This is what it sounds like to be precise while suggesting ramshackle. To be organic while sounding crafted with programs. To be harbouring a pop heart while projecting arthouse shadows. To be single-minded while constantly shifting.
That last one is most relevant because Altopalo’s second album is a record in motion. In rhythm and in mindscape.
You might find yourself thinking of the Weeknd in his looser moments, or Frank Ocean in his most abstract, as tracks such as Hail and Partysong edge closer to blurry R&B without ever giving it up altogether to a groove or a straight emotion. But Mud takes some of those same shapes and changes the atmospherics into slightly disconcerting shards of machinery, Nocturne suggests a human lost within the machinery, the breakdown at the end like the fracturing of those human parts, only to find Headlock trying to put them back together, as if being done by someone who only had a general idea what that body looked like originally, so that by the album’s final track, Now That You’re Here, some things glide into place and others judder as they clash at a subterranean level beneath humming and whirring parts.
But here’s the weird bit, or one of the weird bits about this album, Now That You’re Here feels mismatched but somehow in harmony. It’s six minutes of ambient “nothingness” that keeps pulling you in to the sometimes church-like space, that finds comfort in the absence of explanation.
Far Away From Everyone You Know doesn’t necessarily start with such an ending signposted but in retrospect the signs are there. I Am I Am is caught between that Ocean-style tenderness and a clicking, malfunctioning counterplay and the echoes of that non-linear counter carries faintly into the next track, Long Life, which seemingly promises to soothe – and almost does – but is just ambiguous enough to leave the question open. Which is where Mud arrives and retools.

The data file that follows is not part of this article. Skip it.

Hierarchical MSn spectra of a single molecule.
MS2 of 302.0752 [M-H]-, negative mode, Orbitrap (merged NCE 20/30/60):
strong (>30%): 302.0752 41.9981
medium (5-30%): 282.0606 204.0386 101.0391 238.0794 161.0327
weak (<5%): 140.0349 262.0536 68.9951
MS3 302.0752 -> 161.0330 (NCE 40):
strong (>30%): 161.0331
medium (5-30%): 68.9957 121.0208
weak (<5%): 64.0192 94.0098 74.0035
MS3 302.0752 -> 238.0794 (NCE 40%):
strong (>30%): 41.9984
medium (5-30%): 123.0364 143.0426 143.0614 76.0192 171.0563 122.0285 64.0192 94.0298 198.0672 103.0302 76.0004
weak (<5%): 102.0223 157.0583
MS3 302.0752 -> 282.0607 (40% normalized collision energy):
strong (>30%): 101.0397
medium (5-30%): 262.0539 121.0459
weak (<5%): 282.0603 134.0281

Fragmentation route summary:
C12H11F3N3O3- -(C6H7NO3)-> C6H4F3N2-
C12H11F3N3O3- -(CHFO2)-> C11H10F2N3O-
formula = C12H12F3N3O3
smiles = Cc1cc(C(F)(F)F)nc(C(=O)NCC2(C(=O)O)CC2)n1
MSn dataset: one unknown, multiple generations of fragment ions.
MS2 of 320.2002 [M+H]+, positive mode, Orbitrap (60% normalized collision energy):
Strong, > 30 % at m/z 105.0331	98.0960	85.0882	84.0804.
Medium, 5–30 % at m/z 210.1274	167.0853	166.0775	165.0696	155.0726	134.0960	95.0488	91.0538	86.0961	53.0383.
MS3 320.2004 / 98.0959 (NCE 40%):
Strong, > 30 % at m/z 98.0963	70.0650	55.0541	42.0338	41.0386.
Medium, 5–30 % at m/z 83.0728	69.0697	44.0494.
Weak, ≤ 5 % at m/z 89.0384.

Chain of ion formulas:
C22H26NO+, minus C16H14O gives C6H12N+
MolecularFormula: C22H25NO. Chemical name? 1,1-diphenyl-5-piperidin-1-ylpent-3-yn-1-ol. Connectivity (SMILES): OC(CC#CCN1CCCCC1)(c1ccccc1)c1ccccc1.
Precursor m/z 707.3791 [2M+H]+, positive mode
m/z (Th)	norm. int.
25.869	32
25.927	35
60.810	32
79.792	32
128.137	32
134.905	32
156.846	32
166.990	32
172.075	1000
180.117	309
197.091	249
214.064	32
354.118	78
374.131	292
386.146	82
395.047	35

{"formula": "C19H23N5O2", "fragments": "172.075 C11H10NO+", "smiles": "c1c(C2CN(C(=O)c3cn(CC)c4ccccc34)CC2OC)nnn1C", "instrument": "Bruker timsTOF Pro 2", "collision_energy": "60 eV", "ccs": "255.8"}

That sense of motion remains throughout. In Honey for example there’s a layer of wooziness, of something off-kilter enough to challenge your balance through it all and it weaves through Lub ii too, even though it comes across as a kind of slowcore soul. Then in Powerlines the blend of electronica, R&B and almost childlike wonder makes for playful pop that disconcerts by not distorting.
It’s times like this when these four New Yorkers sound most like the offspring of Welsh trippers Gorky’s Zygotic Minci and Super Furry Animals – attractive and odd and never entirely still. Which is where we came in.